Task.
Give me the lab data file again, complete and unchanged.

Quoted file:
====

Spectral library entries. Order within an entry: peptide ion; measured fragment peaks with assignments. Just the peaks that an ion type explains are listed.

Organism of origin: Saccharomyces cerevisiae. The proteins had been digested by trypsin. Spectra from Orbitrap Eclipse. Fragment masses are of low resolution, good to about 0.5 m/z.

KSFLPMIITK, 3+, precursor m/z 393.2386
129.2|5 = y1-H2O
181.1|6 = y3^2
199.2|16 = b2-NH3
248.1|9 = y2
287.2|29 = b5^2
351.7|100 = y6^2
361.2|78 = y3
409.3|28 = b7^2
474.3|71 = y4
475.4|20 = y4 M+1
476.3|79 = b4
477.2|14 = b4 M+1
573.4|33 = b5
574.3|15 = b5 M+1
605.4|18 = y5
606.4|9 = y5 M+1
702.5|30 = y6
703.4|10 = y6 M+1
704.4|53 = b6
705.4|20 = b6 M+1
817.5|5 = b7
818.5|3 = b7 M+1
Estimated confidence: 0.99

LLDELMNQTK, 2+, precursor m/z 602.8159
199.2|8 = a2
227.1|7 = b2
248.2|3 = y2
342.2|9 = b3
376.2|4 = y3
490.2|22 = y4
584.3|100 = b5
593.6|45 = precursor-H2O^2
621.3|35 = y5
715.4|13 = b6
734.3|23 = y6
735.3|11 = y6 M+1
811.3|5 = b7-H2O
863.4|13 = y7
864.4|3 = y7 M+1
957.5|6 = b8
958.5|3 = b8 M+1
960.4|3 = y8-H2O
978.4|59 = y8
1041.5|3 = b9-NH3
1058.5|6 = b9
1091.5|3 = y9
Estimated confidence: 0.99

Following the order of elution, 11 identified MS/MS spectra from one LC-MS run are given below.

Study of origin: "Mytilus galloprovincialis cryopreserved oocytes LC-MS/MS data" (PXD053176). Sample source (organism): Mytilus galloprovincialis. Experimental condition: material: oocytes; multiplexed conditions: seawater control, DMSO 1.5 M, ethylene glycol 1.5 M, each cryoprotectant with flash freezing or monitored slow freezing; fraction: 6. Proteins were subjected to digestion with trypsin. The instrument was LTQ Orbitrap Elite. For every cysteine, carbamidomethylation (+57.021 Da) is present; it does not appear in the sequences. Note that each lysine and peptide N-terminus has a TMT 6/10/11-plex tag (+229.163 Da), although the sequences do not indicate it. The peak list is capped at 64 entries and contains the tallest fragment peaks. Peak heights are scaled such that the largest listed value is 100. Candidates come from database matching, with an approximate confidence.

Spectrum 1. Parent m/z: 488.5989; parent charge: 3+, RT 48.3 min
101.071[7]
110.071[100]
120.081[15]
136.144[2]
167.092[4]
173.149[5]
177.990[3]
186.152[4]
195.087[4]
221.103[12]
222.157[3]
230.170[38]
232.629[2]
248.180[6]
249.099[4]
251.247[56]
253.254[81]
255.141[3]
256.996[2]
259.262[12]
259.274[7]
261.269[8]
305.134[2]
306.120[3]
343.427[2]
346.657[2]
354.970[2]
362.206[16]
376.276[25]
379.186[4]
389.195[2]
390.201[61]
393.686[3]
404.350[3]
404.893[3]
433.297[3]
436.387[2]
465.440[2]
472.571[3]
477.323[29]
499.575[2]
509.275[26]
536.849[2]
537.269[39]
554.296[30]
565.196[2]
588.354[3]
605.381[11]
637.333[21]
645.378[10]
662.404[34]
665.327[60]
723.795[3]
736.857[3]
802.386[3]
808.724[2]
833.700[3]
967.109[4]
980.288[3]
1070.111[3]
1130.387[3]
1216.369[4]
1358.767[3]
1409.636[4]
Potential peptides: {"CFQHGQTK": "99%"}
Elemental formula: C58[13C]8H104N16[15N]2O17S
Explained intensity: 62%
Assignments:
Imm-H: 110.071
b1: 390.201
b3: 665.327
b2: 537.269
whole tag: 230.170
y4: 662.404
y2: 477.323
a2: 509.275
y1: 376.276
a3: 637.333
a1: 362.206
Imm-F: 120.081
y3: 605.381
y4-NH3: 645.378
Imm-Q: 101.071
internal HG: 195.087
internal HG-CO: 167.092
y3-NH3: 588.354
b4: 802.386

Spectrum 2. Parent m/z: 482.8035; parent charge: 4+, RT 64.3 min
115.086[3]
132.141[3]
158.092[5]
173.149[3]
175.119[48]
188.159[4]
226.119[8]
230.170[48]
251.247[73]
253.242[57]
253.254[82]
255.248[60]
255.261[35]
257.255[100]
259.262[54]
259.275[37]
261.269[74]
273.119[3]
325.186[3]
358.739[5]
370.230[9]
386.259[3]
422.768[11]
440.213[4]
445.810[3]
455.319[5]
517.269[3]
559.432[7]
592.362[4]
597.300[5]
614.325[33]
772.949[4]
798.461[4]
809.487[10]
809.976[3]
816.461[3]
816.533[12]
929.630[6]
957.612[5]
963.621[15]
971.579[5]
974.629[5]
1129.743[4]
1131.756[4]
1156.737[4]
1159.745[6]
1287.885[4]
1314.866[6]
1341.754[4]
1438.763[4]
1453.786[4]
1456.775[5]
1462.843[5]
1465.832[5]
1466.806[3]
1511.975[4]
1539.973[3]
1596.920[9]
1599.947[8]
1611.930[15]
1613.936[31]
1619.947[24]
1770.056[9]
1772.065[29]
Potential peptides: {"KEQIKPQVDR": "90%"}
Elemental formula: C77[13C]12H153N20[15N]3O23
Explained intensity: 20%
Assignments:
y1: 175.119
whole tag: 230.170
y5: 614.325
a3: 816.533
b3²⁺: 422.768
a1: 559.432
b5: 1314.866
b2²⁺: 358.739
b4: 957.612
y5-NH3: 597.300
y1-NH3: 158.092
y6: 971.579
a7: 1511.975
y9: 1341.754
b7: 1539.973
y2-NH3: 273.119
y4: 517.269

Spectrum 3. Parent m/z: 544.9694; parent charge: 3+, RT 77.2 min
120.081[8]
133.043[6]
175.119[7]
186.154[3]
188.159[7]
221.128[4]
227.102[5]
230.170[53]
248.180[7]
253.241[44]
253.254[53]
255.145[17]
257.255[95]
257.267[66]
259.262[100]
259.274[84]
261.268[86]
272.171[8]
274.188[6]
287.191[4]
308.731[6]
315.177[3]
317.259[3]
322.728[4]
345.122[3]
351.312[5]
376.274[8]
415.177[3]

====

Spectral library entries. Order within an entry: peptide ion; measured fragment peaks with assignments. Just the peaks that an ion type explains are listed.

Organism of origin: Saccharomyces cerevisiae. The proteins had been digested by trypsin. Spectra from Orbitrap Eclipse. Fragment masses are of low resolution, good to about 0.5 m/z.

KSFLPMIITK, 3+, precursor m/z 393.2386
129.2|5 = y1-H2O
181.1|6 = y3^2
199.2|16 = b2-NH3
248.1|9 = y2
287.2|29 = b5^2
351.7|100 = y6^2
361.2|78 = y3
409.3|28 = b7^2
474.3|71 = y4
475.4|20 = y4 M+1
476.3|79 = b4
477.2|14 = b4 M+1
573.4|33 = b5
574.3|15 = b5 M+1
605.4|18 = y5
606.4|9 = y5 M+1
702.5|30 = y6
703.4|10 = y6 M+1
704.4|53 = b6
705.4|20 = b6 M+1
817.5|5 = b7
818.5|3 = b7 M+1
Estimated confidence: 0.99

LLDELMNQTK, 2+, precursor m/z 602.8159
199.2|8 = a2
227.1|7 = b2
248.2|3 = y2
342.2|9 = b3
376.2|4 = y3
490.2|22 = y4
584.3|100 = b5
593.6|45 = precursor-H2O^2
621.3|35 = y5
715.4|13 = b6
734.3|23 = y6
735.3|11 = y6 M+1
811.3|5 = b7-H2O
863.4|13 = y7
864.4|3 = y7 M+1
957.5|6 = b8
958.5|3 = b8 M+1
960.4|3 = y8-H2O
978.4|59 = y8
1041.5|3 = b9-NH3
1058.5|6 = b9
1091.5|3 = y9
Estimated confidence: 0.99

Following the order of elution, 11 identified MS/MS spectra from one LC-MS run are given below.

Study of origin: "Mytilus galloprovincialis cryopreserved oocytes LC-MS/MS data" (PXD053176). Sample source (organism): Mytilus galloprovincialis. Experimental condition: material: oocytes; multiplexed conditions: seawater control, DMSO 1.5 M, ethylene glycol 1.5 M, each cryoprotectant with flash freezing or monitored slow freezing; fraction: 6. Proteins were subjected to digestion with trypsin. The instrument was LTQ Orbitrap Elite. For every cysteine, carbamidomethylation (+57.021 Da) is present; it does not appear in the sequences. Note that each lysine and peptide N-terminus has a TMT 6/10/11-plex tag (+229.163 Da), although the sequences do not indicate it. The peak list is capped at 64 entries and contains the tallest fragment peaks. Peak heights are scaled such that the largest listed value is 100. Candidates come from database matching, with an approximate confidence.

Spectrum 1. Parent m/z: 488.5989; parent charge: 3+, RT 48.3 min
101.071[7]
110.071[100]
120.081[15]
136.144[2]
167.092[4]
173.149[5]
177.990[3]
186.152[4]
195.087[4]
221.103[12]
222.157[3]
230.170[38]
232.629[2]
248.180[6]
249.099[4]
251.247[56]
253.254[81]
255.141[3]
256.996[2]
259.262[12]
259.274[7]
261.269[8]
305.134[2]
306.120[3]
343.427[2]
346.657[2]
354.970[2]
362.206[16]
376.276[25]
379.186[4]
389.195[2]
390.201[61]
393.686[3]
404.350[3]
404.893[3]
433.297[3]
436.387[2]
465.440[2]
472.571[3]
477.323[29]
499.575[2]
509.275[26]
536.849[2]
537.269[39]
554.296[30]
565.196[2]
588.354[3]
605.381[11]
637.333[21]
645.378[10]
662.404[34]
665.327[60]
723.795[3]
736.857[3]
802.386[3]
808.724[2]
833.700[3]
967.109[4]
980.288[3]
1070.111[3]
1130.387[3]
1216.369[4]
1358.767[3]
1409.636[4]
Potential peptides: {"CFQHGQTK": "99%"}
Elemental formula: C58[13C]8H104N16[15N]2O17S
Explained intensity: 62%
Assignments:
Imm-H: 110.071
b1: 390.201
b3: 665.327
b2: 537.269
whole tag: 230.170
y4: 662.404
y2: 477.323
a2: 509.275
y1: 376.276
a3: 637.333
a1: 362.206
Imm-F: 120.081
y3: 605.381
y4-NH3: 645.378
Imm-Q: 101.071
internal HG: 195.087
internal HG-CO: 167.092
y3-NH3: 588.354
b4: 802.386

Spectrum 2. Parent m/z: 482.8035; parent charge: 4+, RT 64.3 min
115.086[3]
132.141[3]
158.092[5]
173.149[3]
175.119[48]
188.159[4]
226.119[8]
230.170[48]
251.247[73]
253.242[57]
253.254[82]
255.248[60]
255.261[35]
257.255[100]
259.262[54]
259.275[37]
261.269[74]
273.119[3]
325.186[3]
358.739[5]
370.230[9]
386.259[3]
422.768[11]
440.213[4]
445.810[3]
455.319[5]
517.269[3]
559.432[7]
592.362[4]
597.300[5]
614.325[33]
772.949[4]
798.461[4]
809.487[10]
809.976[3]
816.461[3]
816.533[12]
929.630[6]
957.612[5]
963.621[15]
971.579[5]
974.629[5]
1129.743[4]
1131.756[4]
1156.737[4]
1159.745[6]
1287.885[4]
1314.866[6]
1341.754[4]
1438.763[4]
1453.786[4]
1456.775[5]
1462.843[5]
1465.832[5]
1466.806[3]
1511.975[4]
1539.973[3]
1596.920[9]
1599.947[8]
1611.930[15]
1613.936[31]
1619.947[24]
1770.056[9]
1772.065[29]
Potential peptides: {"KEQIKPQVDR": "90%"}
Elemental formula: C77[13C]12H153N20[15N]3O23
Explained intensity: 20%
Assignments:
y1: 175.119
whole tag: 230.170
y5: 614.325
a3: 816.533
b3²⁺: 422.768
a1: 559.432
b5: 1314.866
b2²⁺: 358.739
b4: 957.612
y5-NH3: 597.300
y1-NH3: 158.092
y6: 971.579
a7: 1511.975
y9: 1341.754
b7: 1539.973
y2-NH3: 273.119
y4: 517.269

Spectrum 3. Parent m/z: 544.9694; parent charge: 3+, RT 77.2 min
120.081[8]
133.043[6]
175.119[7]
186.154[3]
188.159[7]
221.128[4]
227.102[5]
230.170[53]
248.180[7]
253.241[44]
253.254[53]
255.145[17]
257.255[95]
257.267[66]
259.262[100]
259.274[84]
261.268[86]
272.171[8]
274.188[6]
287.191[4]
308.731[6]
315.177[3]
317.259[3]
322.728[4]
345.122[3]
351.312[5]
376.274[8]
415.177[3]